• Snacks, such as granola bars or small bags of crackers.
  • Cooler or insulated shopping bag. If you are shopping and you have a bit of time before you can get home, a cooler with an ice pack or insulated shopping bag will keep those frozen items from melting, or that fresh fish safe, before you get there.
  • Cell phone, so you can call if you get lost or get into trouble.
  • First aid kit. Items you should consider include ice packs, ace bandages, wrist brace, sunscreen, tweezers, x-acto blade, batteries, (girl stuff), and various meds like Benadryl or Motrin.
  • Emergency kit. Items you should consider include a flashlight, flares, jumper cables, blanket, extra clothes and gloves, paper towels, and some basic tools like wrenches, a ratchet and sockets, screwdrivers and pliers.

5. Items You Should Not Have in Your Car

Think about it--does it make sense to buy a milk chocolate candy bar and leave it in your car in the heat? Believe me, no matter how smart we all think we are, at one time or another we've been dopey and left something we shouldn't have in the car. Hopefully, there wasn't a large cleaning bill as a result.

  • Milk and other dairy products.
  • Anything packaged under pressure, like hair spray or soda pop.
  • Tapes, CDs, or DVDs.
  • Sunscreen in a bottle. Buy little packets or towelettes.
  • Crayons, candy, gum, lipstick.
  • Credit cards or other cards with magnetic strips on plastic.
  • Cleaning solutions with alcohol or ammonia.
  • Anything that didn't have a decent smell before it reached 115 isn't going to smell any better after it's been left exposed in direct sunlight all day.
  • After shopping, check your trunk carefully to make sure nothing has fallen out of the grocery bags. You really don't want to find those eggs or that salami a week later.

6. Your Car and Food Safety

  • Make your stop for food the last stop on your list of chores. The sooner you can get home with your groceries, the better. If you have room in the back seat, it might be cooler, after your air conditioner kicks in, than keeping the groceries in the trunk of your car.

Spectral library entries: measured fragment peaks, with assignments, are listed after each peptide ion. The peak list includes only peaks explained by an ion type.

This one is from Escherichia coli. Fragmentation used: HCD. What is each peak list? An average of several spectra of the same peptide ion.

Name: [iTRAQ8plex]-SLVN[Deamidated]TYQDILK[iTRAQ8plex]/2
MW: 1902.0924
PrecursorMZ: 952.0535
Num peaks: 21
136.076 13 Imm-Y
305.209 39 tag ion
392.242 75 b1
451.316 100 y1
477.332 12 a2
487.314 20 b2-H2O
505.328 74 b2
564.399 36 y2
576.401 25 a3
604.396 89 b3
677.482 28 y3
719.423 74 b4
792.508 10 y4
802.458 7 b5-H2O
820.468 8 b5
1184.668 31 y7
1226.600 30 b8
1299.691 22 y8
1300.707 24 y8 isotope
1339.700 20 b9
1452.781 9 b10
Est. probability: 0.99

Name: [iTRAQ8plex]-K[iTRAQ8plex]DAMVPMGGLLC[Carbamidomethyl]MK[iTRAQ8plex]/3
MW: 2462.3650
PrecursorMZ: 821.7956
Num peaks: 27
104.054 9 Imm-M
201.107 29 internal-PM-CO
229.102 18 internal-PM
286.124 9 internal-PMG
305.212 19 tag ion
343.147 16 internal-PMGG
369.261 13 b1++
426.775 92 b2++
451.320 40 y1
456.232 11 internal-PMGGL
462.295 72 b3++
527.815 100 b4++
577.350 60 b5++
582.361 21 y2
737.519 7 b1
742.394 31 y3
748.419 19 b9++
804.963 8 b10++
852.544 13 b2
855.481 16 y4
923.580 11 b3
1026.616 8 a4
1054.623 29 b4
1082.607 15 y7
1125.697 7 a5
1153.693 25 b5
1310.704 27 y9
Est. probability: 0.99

• If it takes a while for you to get home from the grocery store, get one of those cooler bags for your frozen items, or bring a full size cooler with freezer packs and put your ice cream, dairy items, meat, eggs, and other perishables in the cooler for the trip home.
  • If your kids (or the adults) snack in the car, make them nonperishable snacks, like nuts and crackers or dried fruit. Cheese sticks left in a hot car are pretty ugly.
  • If you are on a road trip and you are taking beverages, stay away from cans of carbonated beverages that could explode in the car. Stick with plastic bottled, non-carbonated drinks or juice boxes.
  • If you are going on a day trip (or even across town) freeze a couple of bottles of water, sports drinks or lemonade for the trip. If you keep them in a cooler, they'll still be cool for the trip home. We keep a variety of about five different frozen drinks in the freezer at all times!
  • If you use a cooler, keep it full. It will stay cold longer.

If you are eating outdoors in the desert heat, here are some additional reminders:

  • Plan just enough so there are no leftovers.
  • Try to pick foods that are cooked, like fried chicken, and eat them within a couple of hours.
  • Keep all food in a cooler until you are ready to eat.
  • Avoid using dairy products at your picnic or at your patio party. Mayonnaise can go bad pretty quickly.
  • Any food left outside for more than an hour or so should be thrown out.